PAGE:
Rebecca London is an Assistant Professor of Sociology at the UC Santa Cruz. Her research focuses on understanding the challenges faced by disadvantaged children and youth and the ways that communities and community organizations support young people to be healthy and successful. Using both qualitative and quantitative methods, Rebecca has conducted research in multiple fields, including: K-12 and post-secondary education, health and wellness, afterschool programs, welfare reform, the digital divide and children's living arrangements. Her research has been published in numerous journals, edited volumes, and policy briefs as well as presented at professional conferences, in community forums and in legislative testimony.

    Jenny Reardon is a Professor of Sociology and the Founding Director of the Science and Justice Research Center at the UC Santa Cruz. Her research draws into focus questions about identity, justice and democracy that are often silently embedded in scientific ideas and practices, particularly in modern genomic research. Her training spans molecular biology, the history of biology, science studies, feminist and critical race studies, and the sociology of science, technology and medicine. She is the author of Race to the Finish: Identity and Governance in an Age of Genomics (Princeton University Press, 2005) and The Postgenomic Condition: Ethics, Justice, Knowledge After the Genome (Chicago University Press, Fall 2017).


  • Spring Quarter

  • Faculty Dialogues: Immigration

    Thursday, April 18, 2019

    Time: 11:40 - 1:15pm
    Location: Rachel Carson College 301

    With Sociology@UCSantaCruz Professors Camilla Hawthorne and Juan Pedroza

    Camilla Hawthorne is a critical human geographer and interdisciplinary social scientist broadly interested in the racial politics of migration and citizenship, inequality, social movements, and Black geographies. Camilla is Assistant Professor of Public Policy and Inequality in the Department of Sociology at UC Santa Cruz, a principal faculty member in UCSC's Critical Race and Ethnic Studies program, and an affiliate of the Science & Justice Research Center. Her teaching is focused on race, immigration and citizenship, political economy, space and inequality, and social theory. Her work sits at the intersection of critical public policy studies, diaspora theory, Black European studies, and postcolonial/feminist science and technology studies. Camilla's current research explores the politics of race and citizenship in Italy.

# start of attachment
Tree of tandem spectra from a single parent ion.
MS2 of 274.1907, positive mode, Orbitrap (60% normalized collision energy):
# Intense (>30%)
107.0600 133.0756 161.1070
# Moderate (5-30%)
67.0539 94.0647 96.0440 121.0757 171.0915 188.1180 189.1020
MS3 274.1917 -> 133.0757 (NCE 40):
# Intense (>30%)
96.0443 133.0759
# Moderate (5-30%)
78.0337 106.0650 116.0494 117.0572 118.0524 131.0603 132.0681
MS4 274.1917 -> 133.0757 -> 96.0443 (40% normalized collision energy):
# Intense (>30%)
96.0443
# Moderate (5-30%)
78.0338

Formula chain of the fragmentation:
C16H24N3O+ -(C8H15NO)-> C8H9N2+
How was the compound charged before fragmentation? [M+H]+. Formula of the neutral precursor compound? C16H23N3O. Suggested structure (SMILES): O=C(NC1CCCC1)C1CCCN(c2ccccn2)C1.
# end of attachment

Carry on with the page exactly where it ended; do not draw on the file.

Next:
Juan Pedroza is an Assistant Professor of Demography, Migration, and Inequality in the Department of Sociology at UC Santa Cruz where he studies the changing landscape of immigration in the United States. Over the past decade, Juan has examined the vast inequalities of immigrants' access to justice, the social safety net, and poverty. His research examines how and where deportation and enforcement initiatives exacerbate these inequalities and leave imprints in our local communities. Juan is particularly interested in the role local contexts play in creating and cementing divergent outcomes in immigrant communities whose expertise spans immigration, social inequalities, and public policy. Juan employs social demographic, statistical, and geographic information systems methods and tools to analyze administrative, Census, survey, and qualitative data to answer research questions about our social world.

  • Stephanie Malia Hom on "Migration and Detention in the Mediterranean"

    Thursday, May 16, 2019

    Time: 11:40 - 1:15pm
    Location: Rachel Carson College 301

    Stephanie Malia Hom is Executive Director of the Acus Foundation in Berkeley, CA. Hom writes and lectures on modern Italy and the Mediterranean, Italian literature and culture, colonialism and imperialism, migration and detention, and tourism studies. She is the author of Empire's Mobius Strip: Italy's Crisis of Migration and Detention (Cornell, 2019) and The Beautiful Country: Tourism and the Impossible State of Destination Italy (Toronto, 2015). She also co-edited with Ruth Ben-Ghiat Italian Mobilities (Routledge, 2015). Her essays and articles have been published in wide range of venues, including the leading journals in the fields of Italian studies, tourism history, urban studies, and folklore.

    Details coming soon.

     

  • Graduate Student Professionalization Workshop: TBD

    Thursday, TBD, 2019

    Time: 11:40 - 1:15pm
    Location: Rachel Carson College 301 

    Workshop presenters and details coming soon.